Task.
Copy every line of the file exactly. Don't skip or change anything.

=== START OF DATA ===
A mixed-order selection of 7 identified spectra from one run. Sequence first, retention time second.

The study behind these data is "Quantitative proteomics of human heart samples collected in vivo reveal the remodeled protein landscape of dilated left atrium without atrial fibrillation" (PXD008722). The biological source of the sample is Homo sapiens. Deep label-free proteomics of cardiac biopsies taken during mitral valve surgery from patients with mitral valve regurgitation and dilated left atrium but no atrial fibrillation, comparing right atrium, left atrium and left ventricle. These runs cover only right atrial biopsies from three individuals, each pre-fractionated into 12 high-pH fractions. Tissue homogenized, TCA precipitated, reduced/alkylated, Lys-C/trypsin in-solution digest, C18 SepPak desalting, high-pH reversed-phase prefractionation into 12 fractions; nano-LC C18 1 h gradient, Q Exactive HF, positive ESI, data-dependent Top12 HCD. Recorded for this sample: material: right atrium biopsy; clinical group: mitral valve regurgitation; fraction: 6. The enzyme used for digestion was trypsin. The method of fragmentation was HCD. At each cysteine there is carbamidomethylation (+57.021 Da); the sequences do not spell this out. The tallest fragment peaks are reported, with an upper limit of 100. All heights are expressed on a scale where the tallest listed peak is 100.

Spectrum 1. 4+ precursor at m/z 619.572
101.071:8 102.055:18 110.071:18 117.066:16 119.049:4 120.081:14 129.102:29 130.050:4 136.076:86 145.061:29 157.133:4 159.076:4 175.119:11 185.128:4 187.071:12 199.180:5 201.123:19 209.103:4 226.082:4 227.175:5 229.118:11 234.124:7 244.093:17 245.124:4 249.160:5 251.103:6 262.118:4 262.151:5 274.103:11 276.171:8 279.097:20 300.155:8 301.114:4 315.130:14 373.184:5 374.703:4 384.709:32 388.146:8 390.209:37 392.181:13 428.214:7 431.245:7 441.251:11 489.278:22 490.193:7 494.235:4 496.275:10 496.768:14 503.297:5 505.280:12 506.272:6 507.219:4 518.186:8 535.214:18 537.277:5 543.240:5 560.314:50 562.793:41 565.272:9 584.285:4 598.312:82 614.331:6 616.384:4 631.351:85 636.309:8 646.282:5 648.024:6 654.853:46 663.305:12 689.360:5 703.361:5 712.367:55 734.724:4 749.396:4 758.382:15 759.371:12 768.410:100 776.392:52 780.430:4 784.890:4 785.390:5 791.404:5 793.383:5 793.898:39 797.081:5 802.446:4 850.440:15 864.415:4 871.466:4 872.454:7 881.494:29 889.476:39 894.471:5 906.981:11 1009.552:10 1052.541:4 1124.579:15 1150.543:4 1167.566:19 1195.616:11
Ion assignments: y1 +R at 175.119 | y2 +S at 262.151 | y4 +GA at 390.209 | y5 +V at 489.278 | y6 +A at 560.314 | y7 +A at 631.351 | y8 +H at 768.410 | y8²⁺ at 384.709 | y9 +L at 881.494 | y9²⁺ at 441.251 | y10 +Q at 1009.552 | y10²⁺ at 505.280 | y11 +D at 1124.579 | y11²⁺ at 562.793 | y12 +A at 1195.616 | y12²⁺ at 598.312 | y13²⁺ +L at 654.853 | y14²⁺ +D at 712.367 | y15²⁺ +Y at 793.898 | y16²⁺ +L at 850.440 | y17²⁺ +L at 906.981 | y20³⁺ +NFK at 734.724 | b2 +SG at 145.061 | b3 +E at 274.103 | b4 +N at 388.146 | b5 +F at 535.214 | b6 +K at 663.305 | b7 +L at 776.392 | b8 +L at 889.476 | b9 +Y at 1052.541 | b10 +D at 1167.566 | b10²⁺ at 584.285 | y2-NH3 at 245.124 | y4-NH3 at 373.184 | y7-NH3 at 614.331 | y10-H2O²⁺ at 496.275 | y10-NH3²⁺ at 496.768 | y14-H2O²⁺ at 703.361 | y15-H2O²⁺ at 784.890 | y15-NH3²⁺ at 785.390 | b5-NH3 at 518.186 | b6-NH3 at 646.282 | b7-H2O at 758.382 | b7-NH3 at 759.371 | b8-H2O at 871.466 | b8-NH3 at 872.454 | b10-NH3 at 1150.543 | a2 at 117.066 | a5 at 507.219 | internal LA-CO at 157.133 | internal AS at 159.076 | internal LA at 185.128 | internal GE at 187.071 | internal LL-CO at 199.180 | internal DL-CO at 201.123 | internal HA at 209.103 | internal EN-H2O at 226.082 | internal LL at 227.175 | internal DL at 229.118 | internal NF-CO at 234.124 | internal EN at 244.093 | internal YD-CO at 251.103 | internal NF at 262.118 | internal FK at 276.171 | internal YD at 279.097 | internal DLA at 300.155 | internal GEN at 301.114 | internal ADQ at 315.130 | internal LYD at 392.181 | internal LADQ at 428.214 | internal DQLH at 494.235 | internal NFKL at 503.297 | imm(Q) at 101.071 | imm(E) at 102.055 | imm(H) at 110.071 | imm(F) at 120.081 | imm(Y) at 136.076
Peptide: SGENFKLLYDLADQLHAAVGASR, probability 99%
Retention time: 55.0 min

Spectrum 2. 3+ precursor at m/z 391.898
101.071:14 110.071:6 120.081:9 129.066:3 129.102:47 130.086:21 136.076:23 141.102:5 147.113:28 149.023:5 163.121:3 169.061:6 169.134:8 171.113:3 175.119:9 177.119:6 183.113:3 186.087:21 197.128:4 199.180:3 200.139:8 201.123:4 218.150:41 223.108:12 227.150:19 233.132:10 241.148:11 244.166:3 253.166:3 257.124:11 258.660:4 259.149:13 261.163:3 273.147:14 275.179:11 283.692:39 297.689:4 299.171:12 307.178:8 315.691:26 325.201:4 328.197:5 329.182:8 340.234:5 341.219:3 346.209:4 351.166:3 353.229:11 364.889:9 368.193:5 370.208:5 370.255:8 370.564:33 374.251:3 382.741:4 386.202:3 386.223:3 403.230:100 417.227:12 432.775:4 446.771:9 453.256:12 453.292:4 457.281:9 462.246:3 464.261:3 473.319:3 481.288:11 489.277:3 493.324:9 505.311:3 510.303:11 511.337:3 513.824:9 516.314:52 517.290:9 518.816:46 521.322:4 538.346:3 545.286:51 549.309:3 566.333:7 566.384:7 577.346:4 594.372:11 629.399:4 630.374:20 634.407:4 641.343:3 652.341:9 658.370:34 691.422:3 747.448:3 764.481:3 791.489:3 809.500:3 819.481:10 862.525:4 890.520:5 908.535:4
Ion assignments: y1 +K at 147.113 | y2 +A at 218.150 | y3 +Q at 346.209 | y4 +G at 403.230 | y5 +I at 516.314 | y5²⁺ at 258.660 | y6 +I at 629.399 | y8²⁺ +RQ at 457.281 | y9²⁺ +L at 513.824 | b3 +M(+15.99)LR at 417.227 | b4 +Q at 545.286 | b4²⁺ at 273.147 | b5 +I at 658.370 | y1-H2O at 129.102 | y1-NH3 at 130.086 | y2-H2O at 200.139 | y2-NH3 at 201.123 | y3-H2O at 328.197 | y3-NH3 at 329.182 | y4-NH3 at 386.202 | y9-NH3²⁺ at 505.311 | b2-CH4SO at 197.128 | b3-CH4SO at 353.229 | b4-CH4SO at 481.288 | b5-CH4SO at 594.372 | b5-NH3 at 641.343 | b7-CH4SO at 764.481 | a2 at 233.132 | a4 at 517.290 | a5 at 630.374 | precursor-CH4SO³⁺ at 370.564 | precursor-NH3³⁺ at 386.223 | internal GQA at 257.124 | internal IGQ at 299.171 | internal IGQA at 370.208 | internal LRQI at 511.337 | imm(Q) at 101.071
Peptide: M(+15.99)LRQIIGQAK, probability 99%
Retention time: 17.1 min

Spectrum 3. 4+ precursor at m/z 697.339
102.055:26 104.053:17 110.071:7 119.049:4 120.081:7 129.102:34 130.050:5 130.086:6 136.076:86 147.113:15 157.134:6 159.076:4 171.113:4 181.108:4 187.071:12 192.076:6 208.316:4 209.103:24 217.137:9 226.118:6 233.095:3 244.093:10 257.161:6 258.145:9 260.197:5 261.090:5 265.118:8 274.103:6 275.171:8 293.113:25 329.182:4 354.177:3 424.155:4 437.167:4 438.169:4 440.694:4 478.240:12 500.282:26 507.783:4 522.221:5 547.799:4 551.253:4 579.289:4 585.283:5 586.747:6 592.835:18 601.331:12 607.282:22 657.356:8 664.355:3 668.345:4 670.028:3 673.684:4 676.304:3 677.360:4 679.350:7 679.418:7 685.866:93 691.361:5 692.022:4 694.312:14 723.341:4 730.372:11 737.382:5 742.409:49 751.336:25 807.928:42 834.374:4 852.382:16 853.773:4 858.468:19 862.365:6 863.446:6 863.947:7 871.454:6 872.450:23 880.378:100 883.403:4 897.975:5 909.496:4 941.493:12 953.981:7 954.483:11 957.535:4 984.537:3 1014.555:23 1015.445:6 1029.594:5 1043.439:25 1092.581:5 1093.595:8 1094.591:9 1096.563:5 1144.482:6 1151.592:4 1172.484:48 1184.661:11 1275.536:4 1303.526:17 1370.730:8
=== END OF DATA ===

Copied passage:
A mixed-order selection of 7 identified spectra from one run. Sequence first, retention time second.

The study behind these data is "Quantitative proteomics of human heart samples collected in vivo reveal the remodeled protein landscape of dilated left atrium without atrial fibrillation" (PXD008722). The biological source of the sample is Homo sapiens. Deep label-free proteomics of cardiac biopsies taken during mitral valve surgery from patients with mitral valve regurgitation and dilated left atrium but no atrial fibrillation, comparing right atrium, left atrium and left ventricle. These runs cover only right atrial biopsies from three individuals, each pre-fractionated into 12 high-pH fractions. Tissue homogenized, TCA precipitated, reduced/alkylated, Lys-C/trypsin in-solution digest, C18 SepPak desalting, high-pH reversed-phase prefractionation into 12 fractions; nano-LC C18 1 h gradient, Q Exactive HF, positive ESI, data-dependent Top12 HCD. Recorded for this sample: material: right atrium biopsy; clinical group: mitral valve regurgitation; fraction: 6. The enzyme used for digestion was trypsin. The method of fragmentation was HCD. At each cysteine there is carbamidomethylation (+57.021 Da); the sequences do not spell this out. The tallest fragment peaks are reported, with an upper limit of 100. All heights are expressed on a scale where the tallest listed peak is 100.

Spectrum 1. 4+ precursor at m/z 619.572
101.071:8 102.055:18 110.071:18 117.066:16 119.049:4 120.081:14 129.102:29 130.050:4 136.076:86 145.061:29 157.133:4 159.076:4 175.119:11 185.128:4 187.071:12 199.180:5 201.123:19 209.103:4 226.082:4 227.175:5 229.118:11 234.124:7 244.093:17 245.124:4 249.160:5 251.103:6 262.118:4 262.151:5 274.103:11 276.171:8 279.097:20 300.155:8 301.114:4 315.130:14 373.184:5 374.703:4 384.709:32 388.146:8 390.209:37 392.181:13 428.214:7 431.245:7 441.251:11 489.278:22 490.193:7 494.235:4 496.275:10 496.768:14 503.297:5 505.280:12 506.272:6 507.219:4 518.186:8 535.214:18 537.277:5 543.240:5 560.314:50 562.793:41 565.272:9 584.285:4 598.312:82 614.331:6 616.384:4 631.351:85 636.309:8 646.282:5 648.024:6 654.853:46 663.305:12 689.360:5 703.361:5 712.367:55 734.724:4 749.396:4 758.382:15 759.371:12 768.410:100 776.392:52 780.430:4 784.890:4 785.390:5 791.404:5 793.383:5 793.898:39 797.081:5 802.446:4 850.440:15 864.415:4 871.466:4 872.454:7 881.494:29 889.476:39 894.471:5 906.981:11 1009.552:10 1052.541:4 1124.579:15 1150.543:4 1167.566:19 1195.616:11
Ion assignments: y1 +R at 175.119 | y2 +S at 262.151 | y4 +GA at 390.209 | y5 +V at 489.278 | y6 +A at 560.314 | y7 +A at 631.351 | y8 +H at 768.410 | y8²⁺ at 384.709 | y9 +L at 881.494 | y9²⁺ at 441.251 | y10 +Q at 1009.552 | y10²⁺ at 505.280 | y11 +D at 1124.579 | y11²⁺ at 562.793 | y12 +A at 1195.616 | y12²⁺ at 598.312 | y13²⁺ +L at 654.853 | y14²⁺ +D at 712.367 | y15²⁺ +Y at 793.898 | y16²⁺ +L at 850.440 | y17²⁺ +L at 906.981 | y20³⁺ +NFK at 734.724 | b2 +SG at 145.061 | b3 +E at 274.103 | b4 +N at 388.146 | b5 +F at 535.214 | b6 +K at 663.305 | b7 +L at 776.392 | b8 +L at 889.476 | b9 +Y at 1052.541 | b10 +D at 1167.566 | b10²⁺ at 584.285 | y2-NH3 at 245.124 | y4-NH3 at 373.184 | y7-NH3 at 614.331 | y10-H2O²⁺ at 496.275 | y10-NH3²⁺ at 496.768 | y14-H2O²⁺ at 703.361 | y15-H2O²⁺ at 784.890 | y15-NH3²⁺ at 785.390 | b5-NH3 at 518.186 | b6-NH3 at 646.282 | b7-H2O at 758.382 | b7-NH3 at 759.371 | b8-H2O at 871.466 | b8-NH3 at 872.454 | b10-NH3 at 1150.543 | a2 at 117.066 | a5 at 507.219 | internal LA-CO at 157.133 | internal AS at 159.076 | internal LA at 185.128 | internal GE at 187.071 | internal LL-CO at 199.180 | internal DL-CO at 201.123 | internal HA at 209.103 | internal EN-H2O at 226.082 | internal LL at 227.175 | internal DL at 229.118 | internal NF-CO at 234.124 | internal EN at 244.093 | internal YD-CO at 251.103 | internal NF at 262.118 | internal FK at 276.171 | internal YD at 279.097 | internal DLA at 300.155 | internal GEN at 301.114 | internal ADQ at 315.130 | internal LYD at 392.181 | internal LADQ at 428.214 | internal DQLH at 494.235 | internal NFKL at 503.297 | imm(Q) at 101.071 | imm(E) at 102.055 | imm(H) at 110.071 | imm(F) at 120.081 | imm(Y) at 136.076
Peptide: SGENFKLLYDLADQLHAAVGASR, probability 99%
Retention time: 55.0 min

Spectrum 2. 3+ precursor at m/z 391.898
101.071:14 110.071:6 120.081:9 129.066:3 129.102:47 130.086:21 136.076:23 141.102:5 147.113:28 149.023:5 163.121:3 169.061:6 169.134:8 171.113:3 175.119:9 177.119:6 183.113:3 186.087:21 197.128:4 199.180:3 200.139:8 201.123:4 218.150:41 223.108:12 227.150:19 233.132:10 241.148:11 244.166:3 253.166:3 257.124:11 258.660:4 259.149:13 261.163:3 273.147:14 275.179:11 283.692:39 297.689:4 299.171:12 307.178:8 315.691:26 325.201:4 328.197:5 329.182:8 340.234:5 341.219:3 346.209:4 351.166:3 353.229:11 364.889:9 368.193:5 370.208:5 370.255:8 370.564:33 374.251:3 382.741:4 386.202:3 386.223:3 403.230:100 417.227:12 432.775:4 446.771:9 453.256:12 453.292:4 457.281:9 462.246:3 464.261:3 473.319:3 481.288:11 489.277:3 493.324:9 505.311:3 510.303:11 511.337:3 513.824:9 516.314:52 517.290:9 518.816:46 521.322:4 538.346:3 545.286:51 549.309:3 566.333:7 566.384:7 577.346:4 594.372:11 629.399:4 630.374:20 634.407:4 641.343:3 652.341:9 658.370:34 691.422:3 747.448:3 764.481:3 791.489:3 809.500:3 819.481:10 862.525:4 890.520:5 908.535:4
Ion assignments: y1 +K at 147.113 | y2 +A at 218.150 | y3 +Q at 346.209 | y4 +G at 403.230 | y5 +I at 516.314 | y5²⁺ at 258.660 | y6 +I at 629.399 | y8²⁺ +RQ at 457.281 | y9²⁺ +L at 513.824 | b3 +M(+15.99)LR at 417.227 | b4 +Q at 545.286 | b4²⁺ at 273.147 | b5 +I at 658.370 | y1-H2O at 129.102 | y1-NH3 at 130.086 | y2-H2O at 200.139 | y2-NH3 at 201.123 | y3-H2O at 328.197 | y3-NH3 at 329.182 | y4-NH3 at 386.202 | y9-NH3²⁺ at 505.311 | b2-CH4SO at 197.128 | b3-CH4SO at 353.229 | b4-CH4SO at 481.288 | b5-CH4SO at 594.372 | b5-NH3 at 641.343 | b7-CH4SO at 764.481 | a2 at 233.132 | a4 at 517.290 | a5 at 630.374 | precursor-CH4SO³⁺ at 370.564 | precursor-NH3³⁺ at 386.223 | internal GQA at 257.124 | internal IGQ at 299.171 | internal IGQA at 370.208 | internal LRQI at 511.337 | imm(Q) at 101.071
Peptide: M(+15.99)LRQIIGQAK, probability 99%
Retention time: 17.1 min

Spectrum 3. 4+ precursor at m/z 697.339
102.055:26 104.053:17 110.071:7 119.049:4 120.081:7 129.102:34 130.050:5 130.086:6 136.076:86 147.113:15 157.134:6 159.076:4 171.113:4 181.108:4 187.071:12 192.076:6 208.316:4 209.103:24 217.137:9 226.118:6 233.095:3 244.093:10 257.161:6 258.145:9 260.197:5 261.090:5 265.118:8 274.103:6 275.171:8 293.113:25 329.182:4 354.177:3 424.155:4 437.167:4 438.169:4 440.694:4 478.240:12 500.282:26 507.783:4 522.221:5 547.799:4 551.253:4 579.289:4 585.283:5 586.747:6 592.835:18 601.331:12 607.282:22 657.356:8 664.355:3 668.345:4 670.028:3 673.684:4 676.304:3 677.360:4 679.350:7 679.418:7 685.866:93 691.361:5 692.022:4 694.312:14 723.341:4 730.372:11 737.382:5 742.409:49 751.336:25 807.928:42 834.374:4 852.382:16 853.773:4 858.468:19 862.365:6 863.446:6 863.947:7 871.454:6 872.450:23 880.378:100 883.403:4 897.975:5 909.496:4 941.493:12 953.981:7 954.483:11 957.535:4 984.537:3 1014.555:23 1015.445:6 1029.594:5 1043.439:25 1092.581:5 1093.595:8 1094.591:9 1096.563:5 1144.482:6 1151.592:4 1172.484:48 1184.661:11 1275.536:4 1303.526:17 1370.730:8